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37 Cards in this Set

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How can soil fertility be a cultural management technique?
Species able to utilize soil nutrients will have a competitive advantage, so band fertilizer instead of broadcast
What is the pH range for most crops?
6-6.5
Name the weeds and their indicators.
Low pH indicator-- red sorrel
Compaction-- goosegrass
Poor drainage-- dollarweed
Low N-- legumes
High pH-- plaintains
What are natural reasons for voids?
environmental stress (flooding, lightning, hurricanes), animals, diseases, insects, nematodes
What are management reasons for voids?
improper mowing, improper fertility, improper irrigation, lack of core cultivation, lack of thatch mgmt, lack of traffic control
What are some weed management strategies for summer grasses (crabgrass, goosegrass)?
Avoid establishment at time of grass germination
Avoid core cultivation at time of germ
Lower mowing height when grass is setting seed or collect clippings
Relieve soil compaction
Apply pre-emergence herbicide
What are some weed management strategies for winter grasses (annual bluegrass)?
Species most competitive with close mowing, high water, high N
Correct drainage, raise mowing height
Avoid cultivation at germination
Collect clippings
What are some weed management strategies for perennial weeds in turf?
Maintain dense turf through proper fertility, proper mowing, insect and disease control
Spot treat or physically remove isolated patches
Apply postemergence herbicides
What is the difference between ecological and applied biological control?
In ecological, you put it out there and they are on their own. In applied, you need a continual introduction of biocontrol agents to suppress weed population
What are some examples of biocontrol?
prickly pear cactus--moth borer
water lettuce and water hyacinth
grass carp
N. jointvetch
melaleuca- psyllid, weevil
alligatorweed- flea beetle
What is a parasite?
a species which lives in or on a larger host, feeding upon it and frequently destroying it (mistletoe, leeches)
What is a parasitoid?
an insect which is only parasitic in its immature stages and will destroy host in the process of development
What is a predator?
an animal which feeds upon other organisms (grass carp, sheep, cattle)
What is a pathogen?
a microorganism that causes disease in a target organism (mycoherbicides)
What are 5 characteristics of a good biological system?
host specific (selective) + non-important alternative host
effective
favorable host plant synchonization
prolific and thrive in widespread areas that the weed occupies
good colonizers
Where does biocontrol fit?
perennial crops, low input cropping systems
rapid control not necessary
complete control not necessary
monoculture of one target weed
natural ecosystem ideal situation
Why is there a time lag for biocontrol?
no effect early on
never a true monoculture
preference of agent
What are some methods of mechanical weed management?
hand pull, tillage, cultivation, mowing, large equipment, mulches, flooding, fire, heat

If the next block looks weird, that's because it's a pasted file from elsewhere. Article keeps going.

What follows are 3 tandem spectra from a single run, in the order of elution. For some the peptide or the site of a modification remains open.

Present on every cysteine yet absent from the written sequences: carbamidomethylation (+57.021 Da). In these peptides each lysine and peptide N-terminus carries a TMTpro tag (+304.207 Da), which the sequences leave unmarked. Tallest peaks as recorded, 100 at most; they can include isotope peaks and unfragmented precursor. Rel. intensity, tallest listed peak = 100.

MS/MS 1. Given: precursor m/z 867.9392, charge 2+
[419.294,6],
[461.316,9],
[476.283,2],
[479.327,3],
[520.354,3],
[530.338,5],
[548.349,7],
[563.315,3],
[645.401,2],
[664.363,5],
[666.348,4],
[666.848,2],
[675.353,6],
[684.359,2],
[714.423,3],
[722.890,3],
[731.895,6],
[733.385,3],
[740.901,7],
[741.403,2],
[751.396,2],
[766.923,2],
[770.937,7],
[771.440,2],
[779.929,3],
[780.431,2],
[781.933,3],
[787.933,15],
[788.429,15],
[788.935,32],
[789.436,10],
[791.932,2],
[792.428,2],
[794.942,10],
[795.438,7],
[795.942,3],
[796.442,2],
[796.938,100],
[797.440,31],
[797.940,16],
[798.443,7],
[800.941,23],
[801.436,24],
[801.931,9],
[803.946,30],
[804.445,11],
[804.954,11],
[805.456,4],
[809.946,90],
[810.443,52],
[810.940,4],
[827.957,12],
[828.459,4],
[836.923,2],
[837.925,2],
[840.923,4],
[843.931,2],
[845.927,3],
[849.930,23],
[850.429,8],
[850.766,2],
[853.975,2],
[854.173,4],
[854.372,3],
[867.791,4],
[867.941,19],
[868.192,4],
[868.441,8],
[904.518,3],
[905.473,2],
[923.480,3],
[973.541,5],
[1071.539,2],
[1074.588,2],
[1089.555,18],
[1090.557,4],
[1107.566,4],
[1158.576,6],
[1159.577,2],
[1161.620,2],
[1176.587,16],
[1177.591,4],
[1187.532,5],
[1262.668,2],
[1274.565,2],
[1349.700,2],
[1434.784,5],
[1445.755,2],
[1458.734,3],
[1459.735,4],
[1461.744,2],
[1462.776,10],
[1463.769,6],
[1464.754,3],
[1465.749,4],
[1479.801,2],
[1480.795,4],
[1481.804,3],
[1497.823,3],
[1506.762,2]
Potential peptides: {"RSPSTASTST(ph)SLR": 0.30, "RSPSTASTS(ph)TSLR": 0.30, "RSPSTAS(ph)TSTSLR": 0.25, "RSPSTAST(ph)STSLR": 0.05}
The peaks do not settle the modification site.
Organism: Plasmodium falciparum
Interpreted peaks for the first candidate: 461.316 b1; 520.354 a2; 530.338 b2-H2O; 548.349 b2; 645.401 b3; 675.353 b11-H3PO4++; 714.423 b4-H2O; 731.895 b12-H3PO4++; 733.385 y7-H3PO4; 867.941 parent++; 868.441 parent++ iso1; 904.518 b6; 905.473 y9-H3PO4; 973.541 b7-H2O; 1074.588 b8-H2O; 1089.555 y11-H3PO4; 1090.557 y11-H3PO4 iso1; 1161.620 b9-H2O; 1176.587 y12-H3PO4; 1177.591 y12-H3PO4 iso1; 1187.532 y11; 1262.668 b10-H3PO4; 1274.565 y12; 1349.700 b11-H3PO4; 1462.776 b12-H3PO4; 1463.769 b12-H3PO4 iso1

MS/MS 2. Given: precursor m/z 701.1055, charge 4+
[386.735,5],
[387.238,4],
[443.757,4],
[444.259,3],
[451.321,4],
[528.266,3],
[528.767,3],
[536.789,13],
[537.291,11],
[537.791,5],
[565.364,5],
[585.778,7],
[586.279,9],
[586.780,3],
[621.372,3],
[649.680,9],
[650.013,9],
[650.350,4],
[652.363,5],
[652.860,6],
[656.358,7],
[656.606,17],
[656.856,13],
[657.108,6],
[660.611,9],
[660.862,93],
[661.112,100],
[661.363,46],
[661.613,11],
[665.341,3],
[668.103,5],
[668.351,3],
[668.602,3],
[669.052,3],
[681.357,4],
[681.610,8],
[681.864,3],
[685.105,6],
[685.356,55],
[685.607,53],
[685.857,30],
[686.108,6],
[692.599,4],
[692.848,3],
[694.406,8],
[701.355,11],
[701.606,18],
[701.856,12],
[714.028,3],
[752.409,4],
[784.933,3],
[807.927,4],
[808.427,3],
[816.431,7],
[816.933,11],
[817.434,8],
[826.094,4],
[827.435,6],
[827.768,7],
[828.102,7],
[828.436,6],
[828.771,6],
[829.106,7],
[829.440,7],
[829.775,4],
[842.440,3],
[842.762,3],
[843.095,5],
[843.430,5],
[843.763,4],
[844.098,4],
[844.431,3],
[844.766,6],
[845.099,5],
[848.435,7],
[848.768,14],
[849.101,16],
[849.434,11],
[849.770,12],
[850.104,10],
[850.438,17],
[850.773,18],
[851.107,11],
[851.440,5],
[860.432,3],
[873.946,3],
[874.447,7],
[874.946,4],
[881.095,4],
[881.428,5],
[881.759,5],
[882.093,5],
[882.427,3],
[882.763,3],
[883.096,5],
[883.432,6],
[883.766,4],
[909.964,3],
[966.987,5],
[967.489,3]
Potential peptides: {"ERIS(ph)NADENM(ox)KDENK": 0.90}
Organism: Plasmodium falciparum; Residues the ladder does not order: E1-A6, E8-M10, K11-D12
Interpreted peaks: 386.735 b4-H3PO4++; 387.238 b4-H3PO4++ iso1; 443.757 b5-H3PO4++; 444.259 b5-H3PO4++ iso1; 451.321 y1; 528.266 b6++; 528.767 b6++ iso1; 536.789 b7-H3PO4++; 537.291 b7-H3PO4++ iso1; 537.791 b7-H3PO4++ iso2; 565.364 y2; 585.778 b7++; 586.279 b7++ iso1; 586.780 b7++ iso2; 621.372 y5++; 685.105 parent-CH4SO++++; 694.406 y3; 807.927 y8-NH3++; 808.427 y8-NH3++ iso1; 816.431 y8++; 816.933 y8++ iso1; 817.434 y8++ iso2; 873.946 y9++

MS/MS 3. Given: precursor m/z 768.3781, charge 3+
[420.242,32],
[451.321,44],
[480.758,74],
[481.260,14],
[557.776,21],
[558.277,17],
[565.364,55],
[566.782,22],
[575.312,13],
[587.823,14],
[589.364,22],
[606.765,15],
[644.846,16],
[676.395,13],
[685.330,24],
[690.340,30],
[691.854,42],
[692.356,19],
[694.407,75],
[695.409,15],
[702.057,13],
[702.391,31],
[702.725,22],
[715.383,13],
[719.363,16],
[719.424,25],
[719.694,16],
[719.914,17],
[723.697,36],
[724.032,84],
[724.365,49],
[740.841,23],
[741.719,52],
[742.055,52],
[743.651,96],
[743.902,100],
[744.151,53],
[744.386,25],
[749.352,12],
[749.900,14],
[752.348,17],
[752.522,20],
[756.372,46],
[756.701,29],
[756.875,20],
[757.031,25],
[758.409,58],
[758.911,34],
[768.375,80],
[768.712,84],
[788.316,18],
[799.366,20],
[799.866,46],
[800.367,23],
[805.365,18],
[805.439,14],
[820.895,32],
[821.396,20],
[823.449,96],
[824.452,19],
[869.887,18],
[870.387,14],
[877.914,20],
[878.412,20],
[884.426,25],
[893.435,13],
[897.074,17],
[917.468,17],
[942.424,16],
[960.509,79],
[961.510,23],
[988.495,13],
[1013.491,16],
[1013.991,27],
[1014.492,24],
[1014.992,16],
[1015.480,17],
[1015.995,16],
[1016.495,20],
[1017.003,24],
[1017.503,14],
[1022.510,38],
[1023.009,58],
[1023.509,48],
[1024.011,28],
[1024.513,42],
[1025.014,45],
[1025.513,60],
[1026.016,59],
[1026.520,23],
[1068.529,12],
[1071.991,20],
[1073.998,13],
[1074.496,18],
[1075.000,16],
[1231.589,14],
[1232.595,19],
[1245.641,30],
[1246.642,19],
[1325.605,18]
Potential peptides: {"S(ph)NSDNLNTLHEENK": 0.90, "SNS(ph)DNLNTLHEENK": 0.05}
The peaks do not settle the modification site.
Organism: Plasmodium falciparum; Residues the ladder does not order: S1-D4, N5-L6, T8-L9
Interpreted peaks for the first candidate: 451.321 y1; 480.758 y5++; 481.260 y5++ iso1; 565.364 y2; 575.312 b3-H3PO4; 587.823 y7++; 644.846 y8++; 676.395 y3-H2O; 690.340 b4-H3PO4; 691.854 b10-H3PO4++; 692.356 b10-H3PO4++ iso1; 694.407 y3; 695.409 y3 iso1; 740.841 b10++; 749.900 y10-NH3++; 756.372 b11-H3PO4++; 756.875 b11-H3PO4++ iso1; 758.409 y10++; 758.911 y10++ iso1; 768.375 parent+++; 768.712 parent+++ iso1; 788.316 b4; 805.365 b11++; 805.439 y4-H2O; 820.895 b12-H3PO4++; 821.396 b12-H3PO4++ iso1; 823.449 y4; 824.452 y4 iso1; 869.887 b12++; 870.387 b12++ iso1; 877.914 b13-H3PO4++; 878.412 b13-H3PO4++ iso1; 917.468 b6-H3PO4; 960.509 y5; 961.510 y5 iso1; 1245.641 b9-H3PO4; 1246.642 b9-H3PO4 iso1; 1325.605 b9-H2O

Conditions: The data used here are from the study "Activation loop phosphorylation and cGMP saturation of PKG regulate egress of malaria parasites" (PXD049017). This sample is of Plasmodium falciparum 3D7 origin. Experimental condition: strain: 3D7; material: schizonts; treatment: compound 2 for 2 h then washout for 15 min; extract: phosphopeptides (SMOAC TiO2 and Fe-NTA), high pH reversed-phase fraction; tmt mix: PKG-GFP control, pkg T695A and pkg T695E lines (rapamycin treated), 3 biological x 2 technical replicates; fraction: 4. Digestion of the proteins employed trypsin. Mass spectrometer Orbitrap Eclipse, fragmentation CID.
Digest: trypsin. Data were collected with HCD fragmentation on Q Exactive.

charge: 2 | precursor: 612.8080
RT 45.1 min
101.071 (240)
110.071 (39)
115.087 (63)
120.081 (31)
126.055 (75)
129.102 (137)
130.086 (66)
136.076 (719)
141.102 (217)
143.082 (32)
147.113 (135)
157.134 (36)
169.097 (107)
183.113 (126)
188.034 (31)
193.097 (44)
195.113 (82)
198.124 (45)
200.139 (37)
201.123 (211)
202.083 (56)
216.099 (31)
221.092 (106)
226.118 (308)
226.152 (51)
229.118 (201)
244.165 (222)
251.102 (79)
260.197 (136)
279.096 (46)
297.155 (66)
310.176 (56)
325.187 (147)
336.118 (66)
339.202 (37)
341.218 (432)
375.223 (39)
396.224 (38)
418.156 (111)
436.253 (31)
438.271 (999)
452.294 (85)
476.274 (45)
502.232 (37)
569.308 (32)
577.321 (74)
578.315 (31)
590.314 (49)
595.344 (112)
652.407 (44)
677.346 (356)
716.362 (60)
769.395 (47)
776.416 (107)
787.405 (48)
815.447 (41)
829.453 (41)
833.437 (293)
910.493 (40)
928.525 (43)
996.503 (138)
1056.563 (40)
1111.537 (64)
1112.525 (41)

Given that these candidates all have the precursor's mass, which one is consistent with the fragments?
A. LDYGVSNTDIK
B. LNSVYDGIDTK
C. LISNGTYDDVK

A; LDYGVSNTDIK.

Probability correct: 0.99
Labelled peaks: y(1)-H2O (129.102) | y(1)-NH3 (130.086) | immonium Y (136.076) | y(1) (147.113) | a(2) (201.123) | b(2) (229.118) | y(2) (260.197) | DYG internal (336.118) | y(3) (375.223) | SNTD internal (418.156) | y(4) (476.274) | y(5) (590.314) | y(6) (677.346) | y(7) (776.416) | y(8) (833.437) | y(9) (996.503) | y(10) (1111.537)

What are (dis)advantages to hand pulling?
Adv. preferred in underdeveloped countries, selective
Disadv. money (labor), time
What is mechanical weed management?
anything that employs a physical force
What are advantages of tillage?
breaks weeds apart/pulls
dessicates
exhausts food reserves
reduces seed bank
What are disadvantages of tillage?
erosion
buries weed seed
raises weed seed
damages roots
compaction
serveral operations must be performed
What 3 things can you do for conservation tillage (no-till)?
1. spray for weeds
2. plant directly into residue
3. control weeds with herbicides
What weeds do no-till and conventional tillage have come up?
no-till has perennials while conventional has small-seeded annuals
What is the primary tillage equipment?
moldboard plow
disk harrow
spring tooth harrow
planter
What is the secondary tillage equipment and what does it do?
disk harrow and field cultivator
It levels, firms, breaks up clods and leave a suitable seedbed
What does mowing do to annuals and perennials?
Annuals- kills plant, prevents seed formation
Perennial- deplete reserves--> allow grasses to become competitive
What types of mowers are there?
reel, rotary, flail, sicklebar
What types of large equipment are there?
bulldozer, chaining, roller chopping, web plow
What do you use large equipment for and what are the disadvantages?
brush and woody plant control, generally expensive and long-term
What is the purpose of mulches?
excludes light and prevent growth
What are the disadvantages of mulches?
limited to small acreage, limited to transplants or specialized seeding, poor control of nutsedge, need drip irrigation, disposal of plastic is problem, not permanent
What types of mulches are there?
organic (straw, wood chips)
inorganic (rock, gravel)
synthetic (black plastic)
What does flooding do to weeds?
shift in species
What is the opposite of flooding and what is it used for?
drawdown for aquatic weed control
What is fire used for and what are the disadvantages?
used on certain crops with a tough bark
disadv. hazard, cumbersome
What are 2 other mechanical management techniques?
heat, microwave